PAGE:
On 06/11/2014 02:34 AM, Mark Washenberger wrote:
I think the tasks stuff is something different, though. A task is a
(potentially) long-running operation. So it would be possible for an
action to result in the creation of a task. As the proposal stands
today, the actions we've been looking at are an alternative to the
document-oriented PATCH HTTP verb. There was nearly unanimous consensus
that we found "POST /resources/actions/verb {inputs to verb}" to be a
more expressive and intuitive way of accomplishing some workflows than
trying to use JSON-PATCH documents.

Why do tasks necessarily mean the operation is long-running? As mentioned before to Brian R, just have the deactivation action be a task. There's no need to create a new faux-resource called 'action', IMO...

Best,
-jay

On Tue, Jun 10, 2014 at 4:15 PM, Jay Pipes <jaypi...@gmail.com
<mailto:jaypi...@gmail.com>> wrote:

    On Wed, Jun 4, 2014 at 11:54 AM, Sean Dague <s...@dague.net
    <mailto:s...@dague.net>> wrote:

        On 05/30/2014 02:22 PM, Hemanth Makkapati wrote:
         > Hello All,
         > I'm writing to notify you of the approach the Glance
        community has
         > decided to take for doing functional API.  Also, I'm writing
        to solicit
         > your feedback on this approach in the light of cross-project API
         > consistency.
         >
         > At the Atlanta Summit, the Glance team has discussed introducing
         > functional API in Glance so as to be able to expose
        operations/actions
         > that do not naturally fit into the CRUD-style. A few
        approaches are
         > proposed and discussed here
         >
        
<https://etherpad.openstack.org/p/glance-adding-functional-operations-to-api>.
         > We have all converged on the approach to include 'action' and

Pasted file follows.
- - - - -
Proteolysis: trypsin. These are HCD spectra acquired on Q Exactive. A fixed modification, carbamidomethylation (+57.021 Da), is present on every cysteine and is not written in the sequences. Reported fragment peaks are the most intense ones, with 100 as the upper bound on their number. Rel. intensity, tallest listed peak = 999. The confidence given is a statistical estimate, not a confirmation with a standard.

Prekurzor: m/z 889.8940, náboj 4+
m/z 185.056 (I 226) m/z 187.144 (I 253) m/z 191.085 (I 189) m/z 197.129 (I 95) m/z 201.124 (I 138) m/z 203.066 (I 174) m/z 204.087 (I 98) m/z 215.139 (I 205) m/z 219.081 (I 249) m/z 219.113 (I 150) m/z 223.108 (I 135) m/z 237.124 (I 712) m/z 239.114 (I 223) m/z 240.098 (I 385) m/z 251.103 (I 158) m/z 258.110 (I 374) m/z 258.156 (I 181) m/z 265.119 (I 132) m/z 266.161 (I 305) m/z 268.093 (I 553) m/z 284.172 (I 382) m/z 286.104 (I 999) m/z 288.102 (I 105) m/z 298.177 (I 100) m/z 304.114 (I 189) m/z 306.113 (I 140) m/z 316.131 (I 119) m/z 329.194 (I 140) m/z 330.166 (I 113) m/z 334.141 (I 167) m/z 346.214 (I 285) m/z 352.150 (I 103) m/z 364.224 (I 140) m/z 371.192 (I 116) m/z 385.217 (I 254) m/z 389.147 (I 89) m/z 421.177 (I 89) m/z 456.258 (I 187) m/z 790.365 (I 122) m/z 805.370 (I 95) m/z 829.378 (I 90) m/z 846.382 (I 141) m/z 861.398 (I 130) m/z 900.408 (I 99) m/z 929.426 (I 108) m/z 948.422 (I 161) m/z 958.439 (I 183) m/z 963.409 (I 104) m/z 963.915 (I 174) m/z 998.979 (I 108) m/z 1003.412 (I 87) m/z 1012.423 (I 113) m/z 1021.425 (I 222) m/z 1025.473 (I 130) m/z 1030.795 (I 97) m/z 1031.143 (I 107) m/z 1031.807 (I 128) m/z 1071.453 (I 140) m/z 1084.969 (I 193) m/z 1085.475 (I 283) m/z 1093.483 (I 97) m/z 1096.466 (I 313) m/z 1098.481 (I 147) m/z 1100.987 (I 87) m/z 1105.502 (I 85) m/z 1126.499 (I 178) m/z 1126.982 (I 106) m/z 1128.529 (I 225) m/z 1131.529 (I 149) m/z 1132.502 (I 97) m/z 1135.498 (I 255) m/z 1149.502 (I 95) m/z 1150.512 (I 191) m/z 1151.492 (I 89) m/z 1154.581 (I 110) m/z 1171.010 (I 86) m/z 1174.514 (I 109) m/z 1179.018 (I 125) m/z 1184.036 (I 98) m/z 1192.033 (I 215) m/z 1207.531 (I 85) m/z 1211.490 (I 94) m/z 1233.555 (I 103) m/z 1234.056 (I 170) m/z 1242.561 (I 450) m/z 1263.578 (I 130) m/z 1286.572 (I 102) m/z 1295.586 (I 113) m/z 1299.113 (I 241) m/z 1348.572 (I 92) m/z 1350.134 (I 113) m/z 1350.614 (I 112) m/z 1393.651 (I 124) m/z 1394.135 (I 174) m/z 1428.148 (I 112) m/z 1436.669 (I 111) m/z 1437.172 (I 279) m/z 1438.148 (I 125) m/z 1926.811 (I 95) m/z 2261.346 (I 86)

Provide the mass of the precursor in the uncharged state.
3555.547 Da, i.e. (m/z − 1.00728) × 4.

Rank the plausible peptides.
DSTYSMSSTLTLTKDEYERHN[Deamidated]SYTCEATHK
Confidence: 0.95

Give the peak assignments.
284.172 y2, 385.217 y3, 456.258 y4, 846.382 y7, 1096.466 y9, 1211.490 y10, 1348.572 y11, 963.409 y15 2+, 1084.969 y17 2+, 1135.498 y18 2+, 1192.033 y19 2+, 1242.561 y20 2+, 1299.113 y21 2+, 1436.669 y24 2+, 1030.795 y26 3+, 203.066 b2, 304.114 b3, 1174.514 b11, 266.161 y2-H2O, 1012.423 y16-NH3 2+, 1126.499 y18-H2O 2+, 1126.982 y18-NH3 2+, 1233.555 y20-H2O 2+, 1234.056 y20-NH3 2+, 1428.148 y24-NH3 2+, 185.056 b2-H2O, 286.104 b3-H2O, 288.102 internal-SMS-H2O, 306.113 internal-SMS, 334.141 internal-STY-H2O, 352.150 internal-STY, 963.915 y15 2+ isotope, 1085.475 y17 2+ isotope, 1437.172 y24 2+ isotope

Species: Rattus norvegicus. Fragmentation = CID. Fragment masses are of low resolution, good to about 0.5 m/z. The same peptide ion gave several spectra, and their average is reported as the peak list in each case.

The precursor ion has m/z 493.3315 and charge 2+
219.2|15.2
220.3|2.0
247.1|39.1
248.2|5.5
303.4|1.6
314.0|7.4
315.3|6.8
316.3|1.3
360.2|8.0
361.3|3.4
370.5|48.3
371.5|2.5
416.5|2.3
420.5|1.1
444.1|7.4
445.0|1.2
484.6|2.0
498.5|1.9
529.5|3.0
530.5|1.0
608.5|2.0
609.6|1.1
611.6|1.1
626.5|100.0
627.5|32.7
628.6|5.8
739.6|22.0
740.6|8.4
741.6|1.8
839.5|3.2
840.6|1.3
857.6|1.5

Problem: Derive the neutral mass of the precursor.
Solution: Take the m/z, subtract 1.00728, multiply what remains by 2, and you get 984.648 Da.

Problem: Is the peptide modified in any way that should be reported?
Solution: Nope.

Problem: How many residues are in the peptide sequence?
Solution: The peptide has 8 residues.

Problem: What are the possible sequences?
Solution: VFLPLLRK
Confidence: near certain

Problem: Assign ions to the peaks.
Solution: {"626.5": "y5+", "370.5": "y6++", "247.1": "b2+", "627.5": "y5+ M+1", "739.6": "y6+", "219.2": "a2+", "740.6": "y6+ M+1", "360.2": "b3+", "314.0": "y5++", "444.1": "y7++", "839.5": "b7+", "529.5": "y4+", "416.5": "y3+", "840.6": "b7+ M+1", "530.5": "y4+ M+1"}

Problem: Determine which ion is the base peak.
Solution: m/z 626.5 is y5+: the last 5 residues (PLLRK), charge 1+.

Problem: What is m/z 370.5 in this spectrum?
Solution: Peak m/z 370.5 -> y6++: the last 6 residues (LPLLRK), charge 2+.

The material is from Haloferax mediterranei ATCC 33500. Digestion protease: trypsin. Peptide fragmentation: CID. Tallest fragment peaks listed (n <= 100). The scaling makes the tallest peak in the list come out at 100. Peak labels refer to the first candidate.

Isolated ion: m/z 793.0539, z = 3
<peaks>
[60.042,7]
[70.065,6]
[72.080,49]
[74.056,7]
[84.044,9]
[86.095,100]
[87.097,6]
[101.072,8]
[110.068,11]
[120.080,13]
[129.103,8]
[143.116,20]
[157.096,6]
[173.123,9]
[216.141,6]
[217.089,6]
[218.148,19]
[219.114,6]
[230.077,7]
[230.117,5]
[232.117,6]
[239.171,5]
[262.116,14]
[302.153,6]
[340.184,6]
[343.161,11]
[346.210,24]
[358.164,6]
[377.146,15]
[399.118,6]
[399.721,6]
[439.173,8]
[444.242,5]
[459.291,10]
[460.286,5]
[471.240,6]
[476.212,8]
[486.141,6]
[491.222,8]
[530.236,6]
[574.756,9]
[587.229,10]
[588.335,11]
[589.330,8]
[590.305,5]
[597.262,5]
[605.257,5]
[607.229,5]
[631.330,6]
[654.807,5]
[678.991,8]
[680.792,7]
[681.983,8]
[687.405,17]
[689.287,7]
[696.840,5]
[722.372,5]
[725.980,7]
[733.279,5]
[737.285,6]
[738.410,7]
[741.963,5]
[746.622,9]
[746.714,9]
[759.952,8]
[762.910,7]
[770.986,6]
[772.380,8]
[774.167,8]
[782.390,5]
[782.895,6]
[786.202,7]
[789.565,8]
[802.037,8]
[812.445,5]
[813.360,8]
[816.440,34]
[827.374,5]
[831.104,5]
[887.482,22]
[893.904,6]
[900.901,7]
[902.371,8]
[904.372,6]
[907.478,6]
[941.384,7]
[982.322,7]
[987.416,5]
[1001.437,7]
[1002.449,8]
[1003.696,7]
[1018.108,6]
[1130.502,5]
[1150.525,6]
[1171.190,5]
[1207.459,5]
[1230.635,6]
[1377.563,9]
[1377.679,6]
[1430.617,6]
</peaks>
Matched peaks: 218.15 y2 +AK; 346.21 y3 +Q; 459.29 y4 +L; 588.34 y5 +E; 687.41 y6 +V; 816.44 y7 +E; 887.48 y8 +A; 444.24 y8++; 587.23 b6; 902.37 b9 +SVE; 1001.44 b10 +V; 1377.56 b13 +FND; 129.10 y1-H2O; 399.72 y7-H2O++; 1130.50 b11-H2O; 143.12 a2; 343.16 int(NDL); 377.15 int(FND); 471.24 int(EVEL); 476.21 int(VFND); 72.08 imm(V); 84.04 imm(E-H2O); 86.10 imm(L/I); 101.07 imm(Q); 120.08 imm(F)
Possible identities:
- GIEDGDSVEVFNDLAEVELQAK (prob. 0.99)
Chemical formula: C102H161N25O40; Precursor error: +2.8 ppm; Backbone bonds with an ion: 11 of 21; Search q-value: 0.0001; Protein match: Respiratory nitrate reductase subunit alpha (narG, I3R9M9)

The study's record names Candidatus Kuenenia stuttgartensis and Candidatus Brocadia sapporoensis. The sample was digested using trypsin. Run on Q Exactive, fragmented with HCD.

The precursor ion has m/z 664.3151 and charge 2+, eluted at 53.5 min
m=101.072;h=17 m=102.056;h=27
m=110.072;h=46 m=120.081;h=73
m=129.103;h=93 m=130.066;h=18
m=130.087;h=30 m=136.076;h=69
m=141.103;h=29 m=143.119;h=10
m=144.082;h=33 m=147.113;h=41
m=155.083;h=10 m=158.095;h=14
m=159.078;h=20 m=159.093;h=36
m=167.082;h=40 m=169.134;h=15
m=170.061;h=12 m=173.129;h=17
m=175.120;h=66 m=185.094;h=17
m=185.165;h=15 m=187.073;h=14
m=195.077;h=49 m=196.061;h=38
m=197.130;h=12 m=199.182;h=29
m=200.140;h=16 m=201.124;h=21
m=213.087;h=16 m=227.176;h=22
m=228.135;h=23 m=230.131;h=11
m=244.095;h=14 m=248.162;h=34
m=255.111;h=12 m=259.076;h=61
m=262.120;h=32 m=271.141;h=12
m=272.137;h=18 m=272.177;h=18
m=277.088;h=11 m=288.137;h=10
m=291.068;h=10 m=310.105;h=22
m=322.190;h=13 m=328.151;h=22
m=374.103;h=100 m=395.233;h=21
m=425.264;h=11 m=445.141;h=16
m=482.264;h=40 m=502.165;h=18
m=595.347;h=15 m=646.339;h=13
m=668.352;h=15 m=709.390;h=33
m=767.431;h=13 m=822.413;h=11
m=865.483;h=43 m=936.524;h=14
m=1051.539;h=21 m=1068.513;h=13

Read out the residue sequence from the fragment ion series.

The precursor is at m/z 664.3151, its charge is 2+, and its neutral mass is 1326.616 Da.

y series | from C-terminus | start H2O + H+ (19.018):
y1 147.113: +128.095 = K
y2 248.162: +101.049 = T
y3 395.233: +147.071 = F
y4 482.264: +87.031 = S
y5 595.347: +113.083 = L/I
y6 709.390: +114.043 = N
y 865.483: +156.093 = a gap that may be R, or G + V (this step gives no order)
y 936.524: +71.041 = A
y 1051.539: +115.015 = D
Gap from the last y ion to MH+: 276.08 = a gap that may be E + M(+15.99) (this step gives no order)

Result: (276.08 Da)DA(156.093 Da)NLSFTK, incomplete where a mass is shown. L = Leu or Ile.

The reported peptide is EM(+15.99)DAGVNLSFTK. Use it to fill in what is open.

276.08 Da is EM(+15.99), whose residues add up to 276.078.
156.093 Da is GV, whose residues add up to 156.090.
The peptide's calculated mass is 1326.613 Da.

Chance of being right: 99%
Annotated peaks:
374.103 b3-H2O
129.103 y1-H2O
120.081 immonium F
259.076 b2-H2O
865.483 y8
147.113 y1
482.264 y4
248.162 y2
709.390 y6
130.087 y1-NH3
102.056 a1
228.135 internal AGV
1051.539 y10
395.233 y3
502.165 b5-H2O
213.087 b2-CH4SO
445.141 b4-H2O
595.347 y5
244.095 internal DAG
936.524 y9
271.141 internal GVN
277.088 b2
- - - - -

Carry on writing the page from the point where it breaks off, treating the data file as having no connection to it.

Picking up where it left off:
action
         > type in the URL. For instance, 'POST
         > /images/{image_id}/actions/{action_type}'.
         >
         > However, this is different from the way Nova does actions.
        Nova includes
         > action type in the payload. For instance, 'POST
         > /servers/{server_id}/action {"type": "<action_type>", ...}'.
        At this
         > point, we hit a cross-project API consistency issue mentioned
        here
         >
        
<https://etherpad.openstack.org/p/juno-cross-project-consistency-across-rest-apis>
         > (under the heading 'How to act on resource - cloud perform on
         > resources'). Though we are differing from the way Nova does
        actions and
         > hence another source of cross-project API inconsistency , we
        have a few
         > reasons to believe that Glance's way is helpful in certain ways.
         >
         > The reasons are as following:
         > 1. Discoverability of operations.  It'll be easier to expose
        permitted
         > actions through schemas a json home document living at
         > /images/{image_id}/actions/.
         > 2. More conducive for rate-limiting. It'll be easier to
        rate-limit
         > actions in different ways if the action type is available in
        the URL.
         > 3. Makes more sense for functional actions that don't require
        a request
         > body (e.g., image deactivation).
         >
         > At this point we are curious to see if the API conventions group
         > believes this is a valid and reasonable approach.
         > Any feedback is much appreciated. Thank you!

        Honestly, I like POST /images/{image_id}/actions/{action_type} much
        better than ACTION being embedded in the body (the way nova
        currently
        does it), for the simple reason of reading request logs:


    I agree that not including the action type in the POST body is much
    nicer and easier to read in logs, etc.

    That said, I prefer to have resources actually be things that the
    software creates. An action isn't created. It is performed.

    I would prefer to replace the term "action(s)" with the term
    "task(s)", as is proposed for Nova [1].

    Then, I'd be happy as a pig in, well, you know.

    Best,
    -jay

    [1] https://review.openstack.org/#/c/86938/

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